Subscribe to our newsletter

(Credit: Wikimedia)


How partying with The Beatles and The Rolling Stones inspired this Monkees song

The Monkees were plucked together by television executives who envisioned them as the American equivalent of the Fab Four. Although the initial idea for the programme came in 1962, the developers revived their pitch for the show after they saw Hard Day’s Night and The Monkees were green-lighted.

Unlike The Beatles, who all met naturally and grew up within a stone’s throw, The Monkees were put together by casting directors. Throughout their career, they were chastised for this reason and for not paying their dues. Additionally, their early work relied heavily on session musicians, which riled up the purists further. However, the Fab Four were nothing but welcoming to the newcomers.

Despite what the executives envisioned for The Monkees, the band members were always reluctant to be the next Beatles. In an early interview, Michael Nesmith said: “They’re in the middle of something good, and they’re trying to sell something. They want us to be the Beatles, but we’re not. We’re us. We’re funny.”

When Jack Nicholson collaborated with The Monkees

Read More

It would have been understandable if The Beatles were hostile towards their American counterparts. Instead, they decided to throw The Monkees a huge party when they first arrived in England, which inspired a huge chart hit for the Americans.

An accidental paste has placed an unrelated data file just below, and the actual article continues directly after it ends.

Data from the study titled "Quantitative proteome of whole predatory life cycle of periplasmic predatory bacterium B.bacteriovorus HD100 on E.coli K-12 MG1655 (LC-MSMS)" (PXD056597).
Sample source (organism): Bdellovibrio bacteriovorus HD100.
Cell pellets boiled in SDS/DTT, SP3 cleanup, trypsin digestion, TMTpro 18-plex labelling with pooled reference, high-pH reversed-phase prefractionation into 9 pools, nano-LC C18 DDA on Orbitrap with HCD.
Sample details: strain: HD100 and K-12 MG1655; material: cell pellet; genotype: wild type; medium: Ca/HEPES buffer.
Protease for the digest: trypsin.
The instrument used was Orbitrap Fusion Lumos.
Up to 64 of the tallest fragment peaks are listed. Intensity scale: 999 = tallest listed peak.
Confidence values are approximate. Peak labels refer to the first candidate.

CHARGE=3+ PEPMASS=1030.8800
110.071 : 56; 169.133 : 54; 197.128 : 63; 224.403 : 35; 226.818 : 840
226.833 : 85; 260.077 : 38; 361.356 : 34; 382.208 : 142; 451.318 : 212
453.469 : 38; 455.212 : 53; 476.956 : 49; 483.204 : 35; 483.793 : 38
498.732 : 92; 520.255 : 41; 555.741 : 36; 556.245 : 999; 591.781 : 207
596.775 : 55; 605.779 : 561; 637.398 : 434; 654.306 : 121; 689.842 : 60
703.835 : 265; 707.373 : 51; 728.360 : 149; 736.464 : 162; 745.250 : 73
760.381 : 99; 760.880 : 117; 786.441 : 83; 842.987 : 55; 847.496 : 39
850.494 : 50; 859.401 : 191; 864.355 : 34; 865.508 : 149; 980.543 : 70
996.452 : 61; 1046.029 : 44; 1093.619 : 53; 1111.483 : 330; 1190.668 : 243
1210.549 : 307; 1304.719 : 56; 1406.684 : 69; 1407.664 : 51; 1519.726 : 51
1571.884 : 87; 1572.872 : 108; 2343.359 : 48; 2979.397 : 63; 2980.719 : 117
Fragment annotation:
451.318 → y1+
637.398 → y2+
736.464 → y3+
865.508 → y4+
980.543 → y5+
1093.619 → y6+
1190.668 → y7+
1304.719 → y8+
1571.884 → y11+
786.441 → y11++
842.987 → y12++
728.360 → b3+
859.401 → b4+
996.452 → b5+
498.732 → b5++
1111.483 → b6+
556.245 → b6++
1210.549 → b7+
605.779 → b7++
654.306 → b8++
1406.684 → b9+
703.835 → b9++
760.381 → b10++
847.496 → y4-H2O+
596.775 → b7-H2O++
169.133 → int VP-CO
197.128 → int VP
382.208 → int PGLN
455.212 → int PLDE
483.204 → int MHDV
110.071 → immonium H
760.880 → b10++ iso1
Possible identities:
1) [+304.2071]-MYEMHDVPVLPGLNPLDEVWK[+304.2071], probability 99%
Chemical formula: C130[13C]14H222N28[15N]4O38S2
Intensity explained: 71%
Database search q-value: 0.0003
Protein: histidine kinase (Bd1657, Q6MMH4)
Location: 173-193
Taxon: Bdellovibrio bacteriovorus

The Beatles were in the midst of recording Sgt. Pepper’s Lonely Hearts Club Band at the time of their meeting. However, their studio commitments didn’t stop them from letting their hair down and showing The Monkees how to party, which was also attended by The Rolling Stones. Elsewhere during their stay, Nesmith also attended the recording of ‘A Day In The Life’ at Abbey Road Studios.

George Harrison also praised the group’s musicality, even though he was less sold on the television show aspect of their identity. “It’s obvious what’s happening, there’s talent there. They’re doing a TV show, it’s a difficult chore, and I wouldn’t be in their shoes for the world. When they get it all sorted out, they might turn out to be the best,” Harrison once said.

The stay in England was an eye-opening experience for Micky Dolenz, and the morning after partying with The Beatles and The Stones, he picked up his guitar and effortlessly penned ‘Randy Scouse Git’. He later told Rolling Stone: “I wrote ‘Randy Scouse Git’ when we went to England on tour. The Beatles threw us a party at a very famous nightclub, and the Stones were there and all sorts of other people. The morning after, I was sitting in my room with a guitar, and I wrote the song stream-of-conscious.”

The song title understandably caused confusion when they took it to their bosses, and Dolenz tried to explain it meant “horny, Liverpudlian jerk,” which he heard used on the sitcom, Till Death Us Do Part, but that didn’t appease them. RCA initially didn’t want to release the song in the UK until the band agreed to rename it under an alternative title. According to Dolenz, he snarkily replied, “OK, ‘Alternate Title’ it is,” before eventually getting his own way. Despite the less than complimentary song title, The Monkees had nothing but love for The Beatles, and the feeling was reciprocal.